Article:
China has a rapidly developing economy, and with such development comes a higher average carbon output per person. This leads some authorities to worry that the already-strained environment in China will suffer even more in decades to come. Having said that, as China continues to experience such rapid economic development, Chinese people are enjoying increased personal wealth and financial stability. With that may also come the philosophy of choice, such as having the luxury to choose not to have children purely for environmental reasons, just like in the U.S.


Questions 1-7

Do the following statements agree with the information given in Reading Passage 1?

In boxes 1-7 on your answer sheet, write

TRUE               if the statement agrees with the information

FALSE              if the statement contradicts the information

NOT GIVEN    if there is no information on this

1   China’s one-child policy is believed to have kept population growth in the country at sustainable levels.

2   The negative environmental impact of population growth in China is less because of the one-child policy.

3   The number of cases of infanticide of female babies decreased in China during the 1980s.

4   In India effective population control is becoming an increasingly important concern for the government.

5   Estimates suggest that there are 60 million more men than women living in China.

6   Long-term pollution output of a child born in the U.S. is roughly the same as for a child born in Bangladesh.

7   The original one-child legislation in China was designed to apply to one generation only.

Questions 8-12

Choose the correct letter A, B, C or D.

Write your answers in boxes 8-12 on your answer sheet

8   According to the passage, there is a criticism of the one-child policy, particularly from

A   other countries.

B   family planning organisations.

C   Chinese citizens.

D   human rights activists.

9   One other important concern raised by infanticide of female babies is

A   housing prices.

B   gender inequality.

C   the wellbeing of mothers.

D   the loneliness of children in China.

10   Laws passed in 2005 banned

A   parents having three children.

B   sex-selective abortions.

C   all abortion in China.

D   same-sex marriage.

11   The author suggests that increasing numbers of westerners are choosing not to have children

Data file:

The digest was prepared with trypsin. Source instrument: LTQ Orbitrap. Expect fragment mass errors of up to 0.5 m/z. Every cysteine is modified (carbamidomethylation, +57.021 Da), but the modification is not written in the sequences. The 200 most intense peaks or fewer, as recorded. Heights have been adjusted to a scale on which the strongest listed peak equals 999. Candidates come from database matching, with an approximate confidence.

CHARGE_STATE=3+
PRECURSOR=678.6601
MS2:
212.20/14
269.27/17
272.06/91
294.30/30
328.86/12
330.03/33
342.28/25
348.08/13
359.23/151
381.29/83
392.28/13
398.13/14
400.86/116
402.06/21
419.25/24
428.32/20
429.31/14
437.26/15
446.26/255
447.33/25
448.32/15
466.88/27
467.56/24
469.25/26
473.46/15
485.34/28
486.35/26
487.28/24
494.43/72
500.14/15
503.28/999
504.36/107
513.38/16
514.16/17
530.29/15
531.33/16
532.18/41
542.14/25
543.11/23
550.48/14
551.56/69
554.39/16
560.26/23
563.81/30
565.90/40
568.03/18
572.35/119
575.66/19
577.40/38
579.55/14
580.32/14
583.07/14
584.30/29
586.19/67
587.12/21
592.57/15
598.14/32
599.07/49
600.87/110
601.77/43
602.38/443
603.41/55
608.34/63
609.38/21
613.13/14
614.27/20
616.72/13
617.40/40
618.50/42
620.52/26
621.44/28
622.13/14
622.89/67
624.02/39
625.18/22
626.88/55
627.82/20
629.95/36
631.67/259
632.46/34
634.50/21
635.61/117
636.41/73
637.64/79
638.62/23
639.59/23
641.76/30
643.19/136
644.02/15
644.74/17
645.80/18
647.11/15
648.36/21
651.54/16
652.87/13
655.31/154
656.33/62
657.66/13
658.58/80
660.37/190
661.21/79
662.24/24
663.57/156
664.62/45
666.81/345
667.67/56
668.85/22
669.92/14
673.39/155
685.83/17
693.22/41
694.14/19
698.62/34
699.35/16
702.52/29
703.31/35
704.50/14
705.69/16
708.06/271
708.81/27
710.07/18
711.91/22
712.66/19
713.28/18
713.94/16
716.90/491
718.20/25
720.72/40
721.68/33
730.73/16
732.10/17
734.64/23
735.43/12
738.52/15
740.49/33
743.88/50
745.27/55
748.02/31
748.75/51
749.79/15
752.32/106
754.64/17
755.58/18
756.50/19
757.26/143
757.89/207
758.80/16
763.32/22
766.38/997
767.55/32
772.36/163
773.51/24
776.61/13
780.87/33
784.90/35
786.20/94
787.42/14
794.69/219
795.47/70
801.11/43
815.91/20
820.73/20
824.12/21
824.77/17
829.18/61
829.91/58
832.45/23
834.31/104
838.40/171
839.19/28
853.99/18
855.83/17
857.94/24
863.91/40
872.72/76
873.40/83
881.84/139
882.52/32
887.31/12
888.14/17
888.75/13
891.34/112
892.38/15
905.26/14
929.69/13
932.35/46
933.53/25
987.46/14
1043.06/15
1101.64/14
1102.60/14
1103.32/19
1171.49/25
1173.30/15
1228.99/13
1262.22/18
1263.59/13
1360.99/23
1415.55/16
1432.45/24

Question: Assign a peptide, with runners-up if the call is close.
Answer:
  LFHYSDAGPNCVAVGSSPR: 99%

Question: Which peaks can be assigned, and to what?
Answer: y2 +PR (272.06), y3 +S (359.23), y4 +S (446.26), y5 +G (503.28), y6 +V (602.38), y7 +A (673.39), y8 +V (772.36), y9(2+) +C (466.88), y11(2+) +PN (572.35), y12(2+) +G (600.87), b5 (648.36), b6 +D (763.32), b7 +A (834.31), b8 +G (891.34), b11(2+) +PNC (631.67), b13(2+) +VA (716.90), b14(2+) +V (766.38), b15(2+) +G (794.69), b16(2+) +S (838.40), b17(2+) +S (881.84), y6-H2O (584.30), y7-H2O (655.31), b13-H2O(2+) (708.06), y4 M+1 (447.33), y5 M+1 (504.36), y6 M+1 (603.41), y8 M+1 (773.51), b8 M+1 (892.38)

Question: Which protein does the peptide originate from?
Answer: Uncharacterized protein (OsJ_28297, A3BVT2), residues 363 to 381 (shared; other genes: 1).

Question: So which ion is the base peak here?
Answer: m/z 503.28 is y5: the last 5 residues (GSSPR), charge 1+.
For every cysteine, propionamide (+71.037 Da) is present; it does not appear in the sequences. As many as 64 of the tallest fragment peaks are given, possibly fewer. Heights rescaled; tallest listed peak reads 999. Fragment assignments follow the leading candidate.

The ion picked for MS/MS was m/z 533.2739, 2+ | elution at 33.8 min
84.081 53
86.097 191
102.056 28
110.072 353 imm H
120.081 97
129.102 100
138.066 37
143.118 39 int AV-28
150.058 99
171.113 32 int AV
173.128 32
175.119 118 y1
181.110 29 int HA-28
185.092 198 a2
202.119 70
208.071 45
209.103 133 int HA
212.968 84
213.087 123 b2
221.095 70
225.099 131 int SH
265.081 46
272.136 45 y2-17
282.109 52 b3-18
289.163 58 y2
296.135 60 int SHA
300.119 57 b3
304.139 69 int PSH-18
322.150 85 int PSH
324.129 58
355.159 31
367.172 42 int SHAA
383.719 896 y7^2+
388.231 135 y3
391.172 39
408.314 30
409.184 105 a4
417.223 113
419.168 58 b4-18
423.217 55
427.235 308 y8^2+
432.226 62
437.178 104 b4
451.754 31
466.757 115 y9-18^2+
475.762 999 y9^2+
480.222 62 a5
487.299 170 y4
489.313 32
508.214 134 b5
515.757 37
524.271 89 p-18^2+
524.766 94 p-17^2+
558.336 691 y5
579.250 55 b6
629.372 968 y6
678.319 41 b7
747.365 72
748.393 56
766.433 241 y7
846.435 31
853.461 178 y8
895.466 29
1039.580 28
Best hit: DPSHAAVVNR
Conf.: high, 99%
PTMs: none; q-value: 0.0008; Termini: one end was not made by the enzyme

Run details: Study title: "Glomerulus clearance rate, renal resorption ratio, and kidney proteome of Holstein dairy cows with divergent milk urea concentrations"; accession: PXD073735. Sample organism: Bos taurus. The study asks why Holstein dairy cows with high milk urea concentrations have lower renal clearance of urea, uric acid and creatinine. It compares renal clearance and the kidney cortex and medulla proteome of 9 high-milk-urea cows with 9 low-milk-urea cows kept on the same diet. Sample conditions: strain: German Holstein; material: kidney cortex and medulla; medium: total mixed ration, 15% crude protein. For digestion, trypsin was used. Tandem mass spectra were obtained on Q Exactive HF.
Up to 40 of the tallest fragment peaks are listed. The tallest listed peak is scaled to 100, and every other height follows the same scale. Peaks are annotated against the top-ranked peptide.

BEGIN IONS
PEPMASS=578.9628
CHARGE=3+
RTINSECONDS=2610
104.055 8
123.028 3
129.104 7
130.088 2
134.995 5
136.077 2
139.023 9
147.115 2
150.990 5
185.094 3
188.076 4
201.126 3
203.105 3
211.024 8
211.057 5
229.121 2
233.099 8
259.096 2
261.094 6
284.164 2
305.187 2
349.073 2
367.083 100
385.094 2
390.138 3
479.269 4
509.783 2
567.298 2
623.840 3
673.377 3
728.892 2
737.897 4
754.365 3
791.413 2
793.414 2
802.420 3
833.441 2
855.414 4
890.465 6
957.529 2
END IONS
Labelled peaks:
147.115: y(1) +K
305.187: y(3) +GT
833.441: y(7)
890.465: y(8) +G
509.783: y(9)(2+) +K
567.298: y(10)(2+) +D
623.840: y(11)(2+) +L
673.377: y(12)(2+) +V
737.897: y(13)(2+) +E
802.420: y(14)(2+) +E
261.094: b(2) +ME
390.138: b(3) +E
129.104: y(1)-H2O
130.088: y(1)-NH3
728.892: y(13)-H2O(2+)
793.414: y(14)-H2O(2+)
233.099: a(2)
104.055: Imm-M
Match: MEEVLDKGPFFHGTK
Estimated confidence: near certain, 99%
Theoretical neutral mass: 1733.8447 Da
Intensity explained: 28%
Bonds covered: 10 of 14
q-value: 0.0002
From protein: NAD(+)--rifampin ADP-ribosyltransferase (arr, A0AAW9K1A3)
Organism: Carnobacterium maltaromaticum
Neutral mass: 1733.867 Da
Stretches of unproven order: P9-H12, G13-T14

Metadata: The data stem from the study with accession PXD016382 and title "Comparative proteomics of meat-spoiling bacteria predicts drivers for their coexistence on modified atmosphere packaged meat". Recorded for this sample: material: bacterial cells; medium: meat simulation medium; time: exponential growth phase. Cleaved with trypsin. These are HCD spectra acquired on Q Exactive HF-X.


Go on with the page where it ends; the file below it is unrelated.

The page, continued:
A   before the age of 30.

B   before marriage.

C   for environmental reasons.

D   because it is too expensive.

12   The passage suggests that there is a link between a rapidly developing economy and a higher

A   average carbon output per person.

B   demand for electronic goods.

C   desire for couples to have more children.

D   level of crime in urban areas. 

Question 13

Choose the correct letter: A, B, C, D or E.

Write your answer in box 13 on your answer sheet.

13   Which of the following is the most likely title for the passage?

A   The Environmental Impact of Big Families

B   China Reinstates the One-Child Policy

C   A Brief History of Family Management

D   The End of China’s One-Child Policy

E   The Story of the Chinese Power


You should spend about 20 minutes on Questions 14-26 which are based on Reading Passage 2 below. 

The Effects of Deforestation


Every year it is estimated that roughly 5.2 million hectares (52,000 km2 of the forest is lost worldwide. That is a net figure, meaning it represents the area of the forest not replaced. T put this size in context, that is an area of land the size of Croatia lost every single year. There is a wide range of negative effects from deforestation that range from the smallest biological processes right up to the health of our planet as a whole. On a human level, millions of lives are affected every year by flooding and landslides that often result from deforestation.


There are 5 million people living in areas deemed at risk of flooding in England and Wales. Global warming, in part, worsened by deforestation, is responsible for higher rainfalls in Britain in recent decades. Although it can be argued that demand for cheap housing has meant more houses are being built in at-risk areas, the extent of the flooding is increasing. The presence of forests and trees along streams and rivers acts like a net. The trees catch and store water, but also hold the soil together, preventing erosion. By removing the trees, the land is more easily eroded increasing the risk of landslides and also, after precipitation, less water is intercepted when trees are absent and so more enters rivers, increasing the risk of flooding.